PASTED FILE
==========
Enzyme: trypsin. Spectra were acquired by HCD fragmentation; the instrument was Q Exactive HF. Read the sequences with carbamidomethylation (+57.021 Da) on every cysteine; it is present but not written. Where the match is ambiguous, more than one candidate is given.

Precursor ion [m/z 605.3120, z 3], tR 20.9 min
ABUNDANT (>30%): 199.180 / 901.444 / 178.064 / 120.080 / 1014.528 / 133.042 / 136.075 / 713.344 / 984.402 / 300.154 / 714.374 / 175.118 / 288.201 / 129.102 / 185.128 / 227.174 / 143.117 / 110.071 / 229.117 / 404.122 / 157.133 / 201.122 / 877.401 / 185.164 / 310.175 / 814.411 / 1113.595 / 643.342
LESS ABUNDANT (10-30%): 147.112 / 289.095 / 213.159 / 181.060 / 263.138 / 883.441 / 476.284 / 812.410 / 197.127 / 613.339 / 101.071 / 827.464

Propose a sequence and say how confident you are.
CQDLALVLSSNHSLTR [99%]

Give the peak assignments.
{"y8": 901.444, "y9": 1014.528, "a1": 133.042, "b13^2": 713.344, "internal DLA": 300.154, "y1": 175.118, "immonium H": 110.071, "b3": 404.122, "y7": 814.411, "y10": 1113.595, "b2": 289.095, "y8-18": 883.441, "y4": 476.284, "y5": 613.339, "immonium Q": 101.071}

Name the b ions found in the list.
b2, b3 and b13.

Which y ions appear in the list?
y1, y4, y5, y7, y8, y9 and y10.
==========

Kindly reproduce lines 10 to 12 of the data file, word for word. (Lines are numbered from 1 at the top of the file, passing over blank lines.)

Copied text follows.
b2, b3 and b13.

Which y ions appear in the list?
y1, y4, y5, y7, y8, y9 and y10.